"Raus aus dem Elfenbeinturm!"
Projekte in angewandter Musikethnologie mit der indigenen Gruppe Tao (Taiwan)
Schlagworte:Taiwan, Nationale Minderheit, Tanztheater, Konzert <Veranstaltung>, Politik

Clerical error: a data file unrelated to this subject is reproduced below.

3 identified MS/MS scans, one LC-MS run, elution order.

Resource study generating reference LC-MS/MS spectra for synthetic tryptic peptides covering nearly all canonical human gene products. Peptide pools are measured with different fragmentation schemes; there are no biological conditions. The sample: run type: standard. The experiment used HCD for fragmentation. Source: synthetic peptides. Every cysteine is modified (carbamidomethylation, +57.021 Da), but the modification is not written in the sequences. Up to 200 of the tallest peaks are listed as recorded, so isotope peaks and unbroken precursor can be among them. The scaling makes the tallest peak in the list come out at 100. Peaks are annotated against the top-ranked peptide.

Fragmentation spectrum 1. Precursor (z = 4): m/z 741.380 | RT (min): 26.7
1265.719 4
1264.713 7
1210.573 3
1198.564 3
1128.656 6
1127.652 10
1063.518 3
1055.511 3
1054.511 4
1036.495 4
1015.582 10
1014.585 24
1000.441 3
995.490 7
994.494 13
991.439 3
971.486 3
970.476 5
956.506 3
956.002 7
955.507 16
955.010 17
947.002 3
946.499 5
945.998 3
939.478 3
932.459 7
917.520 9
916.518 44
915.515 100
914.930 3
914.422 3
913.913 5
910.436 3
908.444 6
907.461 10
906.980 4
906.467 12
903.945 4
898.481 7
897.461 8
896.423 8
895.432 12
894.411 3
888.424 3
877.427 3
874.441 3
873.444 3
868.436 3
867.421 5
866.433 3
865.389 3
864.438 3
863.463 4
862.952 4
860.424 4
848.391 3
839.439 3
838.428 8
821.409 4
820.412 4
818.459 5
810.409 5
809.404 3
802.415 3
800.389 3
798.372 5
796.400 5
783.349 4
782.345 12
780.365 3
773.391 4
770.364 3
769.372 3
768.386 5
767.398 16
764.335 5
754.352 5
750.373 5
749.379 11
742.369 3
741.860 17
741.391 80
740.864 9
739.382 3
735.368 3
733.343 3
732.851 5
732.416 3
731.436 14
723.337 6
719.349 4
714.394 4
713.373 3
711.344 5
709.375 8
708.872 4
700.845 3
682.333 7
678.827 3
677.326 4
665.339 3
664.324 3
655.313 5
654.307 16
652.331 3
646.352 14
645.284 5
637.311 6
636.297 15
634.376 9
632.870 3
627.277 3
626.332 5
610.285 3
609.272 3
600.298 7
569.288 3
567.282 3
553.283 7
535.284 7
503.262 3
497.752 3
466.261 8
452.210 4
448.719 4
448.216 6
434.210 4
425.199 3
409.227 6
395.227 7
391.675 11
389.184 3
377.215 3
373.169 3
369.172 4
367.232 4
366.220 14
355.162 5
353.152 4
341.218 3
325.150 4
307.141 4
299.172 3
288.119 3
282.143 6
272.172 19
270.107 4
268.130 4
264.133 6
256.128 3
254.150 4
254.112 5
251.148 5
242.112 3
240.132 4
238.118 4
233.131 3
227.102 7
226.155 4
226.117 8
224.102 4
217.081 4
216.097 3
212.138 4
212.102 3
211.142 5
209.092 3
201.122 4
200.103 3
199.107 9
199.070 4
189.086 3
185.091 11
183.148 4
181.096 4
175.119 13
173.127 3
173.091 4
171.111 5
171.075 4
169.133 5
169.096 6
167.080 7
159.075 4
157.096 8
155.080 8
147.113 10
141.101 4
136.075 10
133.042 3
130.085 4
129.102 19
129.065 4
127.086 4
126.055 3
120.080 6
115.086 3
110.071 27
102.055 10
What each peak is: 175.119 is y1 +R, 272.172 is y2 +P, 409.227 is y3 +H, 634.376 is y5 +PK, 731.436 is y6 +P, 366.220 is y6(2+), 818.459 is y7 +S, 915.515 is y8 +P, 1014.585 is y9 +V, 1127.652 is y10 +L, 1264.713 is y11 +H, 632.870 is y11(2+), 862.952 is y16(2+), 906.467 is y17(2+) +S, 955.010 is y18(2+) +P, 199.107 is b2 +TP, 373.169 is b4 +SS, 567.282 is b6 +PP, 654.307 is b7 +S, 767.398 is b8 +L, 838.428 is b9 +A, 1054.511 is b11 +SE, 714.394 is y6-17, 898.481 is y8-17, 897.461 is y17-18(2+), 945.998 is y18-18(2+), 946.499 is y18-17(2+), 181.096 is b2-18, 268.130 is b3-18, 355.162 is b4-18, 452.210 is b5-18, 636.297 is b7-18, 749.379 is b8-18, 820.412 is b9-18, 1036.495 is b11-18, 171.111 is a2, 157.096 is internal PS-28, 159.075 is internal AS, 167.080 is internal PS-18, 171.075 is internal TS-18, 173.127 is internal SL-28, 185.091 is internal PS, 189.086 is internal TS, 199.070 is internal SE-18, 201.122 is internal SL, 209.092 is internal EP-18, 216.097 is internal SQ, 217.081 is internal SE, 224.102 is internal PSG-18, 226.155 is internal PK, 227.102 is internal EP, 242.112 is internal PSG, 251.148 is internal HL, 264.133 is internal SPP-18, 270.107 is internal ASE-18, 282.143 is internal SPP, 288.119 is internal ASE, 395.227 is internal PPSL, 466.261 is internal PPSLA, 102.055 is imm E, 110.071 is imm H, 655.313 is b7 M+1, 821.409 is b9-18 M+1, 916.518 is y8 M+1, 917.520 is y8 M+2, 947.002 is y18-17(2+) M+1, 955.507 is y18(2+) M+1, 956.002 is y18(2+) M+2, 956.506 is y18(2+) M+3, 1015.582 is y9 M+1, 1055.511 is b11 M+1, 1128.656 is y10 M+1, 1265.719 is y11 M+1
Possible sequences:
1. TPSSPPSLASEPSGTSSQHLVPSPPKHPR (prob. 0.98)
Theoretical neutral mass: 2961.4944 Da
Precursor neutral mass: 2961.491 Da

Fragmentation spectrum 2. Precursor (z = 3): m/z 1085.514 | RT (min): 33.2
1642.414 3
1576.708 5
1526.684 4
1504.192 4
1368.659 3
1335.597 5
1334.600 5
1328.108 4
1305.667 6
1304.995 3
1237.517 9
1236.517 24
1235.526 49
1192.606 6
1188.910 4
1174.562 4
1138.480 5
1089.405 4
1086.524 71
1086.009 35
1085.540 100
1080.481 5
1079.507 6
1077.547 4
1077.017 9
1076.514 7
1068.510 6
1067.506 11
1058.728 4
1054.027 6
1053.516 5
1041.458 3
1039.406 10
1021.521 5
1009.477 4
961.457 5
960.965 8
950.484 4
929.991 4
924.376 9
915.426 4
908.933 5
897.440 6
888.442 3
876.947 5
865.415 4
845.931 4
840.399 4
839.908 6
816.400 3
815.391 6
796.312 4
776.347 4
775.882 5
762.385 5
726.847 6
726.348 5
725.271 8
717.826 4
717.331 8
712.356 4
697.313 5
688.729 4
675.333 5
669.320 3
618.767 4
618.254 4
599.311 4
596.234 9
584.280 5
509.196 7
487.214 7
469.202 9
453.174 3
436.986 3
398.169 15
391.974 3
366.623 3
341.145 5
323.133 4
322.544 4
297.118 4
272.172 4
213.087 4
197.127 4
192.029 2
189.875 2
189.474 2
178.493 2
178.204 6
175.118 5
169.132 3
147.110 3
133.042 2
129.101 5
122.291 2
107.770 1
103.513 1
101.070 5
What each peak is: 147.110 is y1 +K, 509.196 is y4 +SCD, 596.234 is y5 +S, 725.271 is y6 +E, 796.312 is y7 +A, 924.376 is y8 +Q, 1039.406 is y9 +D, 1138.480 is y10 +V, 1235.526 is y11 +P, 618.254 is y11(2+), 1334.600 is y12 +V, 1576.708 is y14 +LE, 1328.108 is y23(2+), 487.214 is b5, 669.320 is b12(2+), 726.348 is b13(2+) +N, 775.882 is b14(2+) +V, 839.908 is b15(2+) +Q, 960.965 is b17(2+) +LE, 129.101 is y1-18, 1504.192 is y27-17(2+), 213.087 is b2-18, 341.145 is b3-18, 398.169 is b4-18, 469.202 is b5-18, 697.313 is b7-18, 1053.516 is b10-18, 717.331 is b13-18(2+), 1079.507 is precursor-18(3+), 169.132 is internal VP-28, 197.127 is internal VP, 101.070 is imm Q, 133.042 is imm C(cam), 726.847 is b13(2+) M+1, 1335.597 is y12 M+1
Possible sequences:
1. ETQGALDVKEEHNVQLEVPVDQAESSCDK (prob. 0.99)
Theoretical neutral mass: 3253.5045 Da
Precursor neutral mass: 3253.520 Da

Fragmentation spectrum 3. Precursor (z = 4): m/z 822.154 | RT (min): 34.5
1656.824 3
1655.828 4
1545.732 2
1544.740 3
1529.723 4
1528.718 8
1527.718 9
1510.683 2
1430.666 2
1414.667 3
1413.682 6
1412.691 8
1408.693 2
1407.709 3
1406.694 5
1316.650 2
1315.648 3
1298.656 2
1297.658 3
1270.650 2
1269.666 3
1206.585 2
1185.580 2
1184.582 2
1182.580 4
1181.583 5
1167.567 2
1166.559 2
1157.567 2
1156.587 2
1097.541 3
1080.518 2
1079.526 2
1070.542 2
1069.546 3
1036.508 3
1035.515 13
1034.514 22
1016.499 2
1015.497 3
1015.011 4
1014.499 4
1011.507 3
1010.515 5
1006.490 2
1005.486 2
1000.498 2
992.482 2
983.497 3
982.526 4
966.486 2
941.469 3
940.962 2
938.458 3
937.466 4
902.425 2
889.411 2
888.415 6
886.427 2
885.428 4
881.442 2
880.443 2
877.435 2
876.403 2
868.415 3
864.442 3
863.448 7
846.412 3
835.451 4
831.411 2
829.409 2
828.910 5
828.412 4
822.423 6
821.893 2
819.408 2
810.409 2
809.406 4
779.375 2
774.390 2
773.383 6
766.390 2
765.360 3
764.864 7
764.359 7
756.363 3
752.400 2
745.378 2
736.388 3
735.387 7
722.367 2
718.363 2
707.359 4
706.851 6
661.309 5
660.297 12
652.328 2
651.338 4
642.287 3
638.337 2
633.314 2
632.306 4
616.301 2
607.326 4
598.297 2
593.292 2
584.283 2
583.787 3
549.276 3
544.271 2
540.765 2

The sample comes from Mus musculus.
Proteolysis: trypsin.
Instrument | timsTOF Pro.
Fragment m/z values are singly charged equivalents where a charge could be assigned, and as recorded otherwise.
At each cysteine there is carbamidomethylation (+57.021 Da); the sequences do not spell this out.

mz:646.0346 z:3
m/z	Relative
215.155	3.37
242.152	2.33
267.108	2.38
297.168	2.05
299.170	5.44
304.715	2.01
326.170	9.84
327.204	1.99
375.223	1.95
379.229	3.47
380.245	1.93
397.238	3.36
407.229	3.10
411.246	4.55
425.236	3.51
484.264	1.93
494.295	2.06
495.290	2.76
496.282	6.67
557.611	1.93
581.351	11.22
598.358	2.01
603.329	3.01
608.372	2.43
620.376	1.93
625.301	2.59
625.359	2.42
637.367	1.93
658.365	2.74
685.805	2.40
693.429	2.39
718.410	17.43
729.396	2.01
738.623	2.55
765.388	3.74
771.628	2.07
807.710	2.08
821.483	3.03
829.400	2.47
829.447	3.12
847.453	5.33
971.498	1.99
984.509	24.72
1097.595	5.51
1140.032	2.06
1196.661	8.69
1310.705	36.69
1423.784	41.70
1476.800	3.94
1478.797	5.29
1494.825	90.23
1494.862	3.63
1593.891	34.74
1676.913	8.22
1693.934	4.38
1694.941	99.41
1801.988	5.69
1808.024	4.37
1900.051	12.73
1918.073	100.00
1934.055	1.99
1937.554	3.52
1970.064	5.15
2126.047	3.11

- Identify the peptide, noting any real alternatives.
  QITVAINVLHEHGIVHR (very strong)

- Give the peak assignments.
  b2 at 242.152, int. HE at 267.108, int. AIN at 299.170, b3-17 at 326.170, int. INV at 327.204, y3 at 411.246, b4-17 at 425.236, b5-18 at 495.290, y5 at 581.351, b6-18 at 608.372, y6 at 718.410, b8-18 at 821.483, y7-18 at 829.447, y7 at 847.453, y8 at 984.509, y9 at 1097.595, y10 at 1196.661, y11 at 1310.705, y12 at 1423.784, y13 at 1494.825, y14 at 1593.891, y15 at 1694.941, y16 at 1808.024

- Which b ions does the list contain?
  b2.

The Tao are one of sixteen recognized indigenous groups in Taiwan who live on Ponso no Tao, which literally means "the island of human-beings". Since the 1950s, many policies by the Taiwanese government have aimed to support "development" and "modernization" of ethnic minorities. As a consequence the Tao veered away from their traditional religion and cultural practices, for example by using the economic and monetary system imposed by Taiwan since 1967, and in 1971 the island was opened for tourism. These lifestyle changes resulted in a loss of traditional vocal music as well as the knowledge of history, views of life and taboos which had traditionally been transmitted through song. In 1980, an "intermediate deposit" for weak radioactive waste was established on the island through close cooperation and fraudulent practices between the Taiwan Power Company and the government. In 2009, radioactive substances were found outside of the dumpsite on Orchid Island. This article evaluates the social and political implications of two applied ethnomusicological projects developed together with the indigenous group of the Tao. These are the concert project "SoundScape - Island of Human Beings" (2014), which brought together Austrian, Taiwanese and Tao performers and composers, and the dance theatre production Maataw - The Floating lsland (2016) developed in collaboration with the Formosan Aboriginal Song and Dance Troupe (FASDT). Both projects are based on the author's dissertation "Music in the Life ofthe Tao: Tradition and innovation" (2015). These projects posed questions such as: how can anthropological and ethnomusicological approaches and methods be applied during the creative processes of composition and choreography in order to interpret the Taos ecological and political issues on the stage? What insights can be gained from the practice-based collaboration and discussions, during and after the performances? And how do these artistic projects reflect back on and potentially change current political and social situations?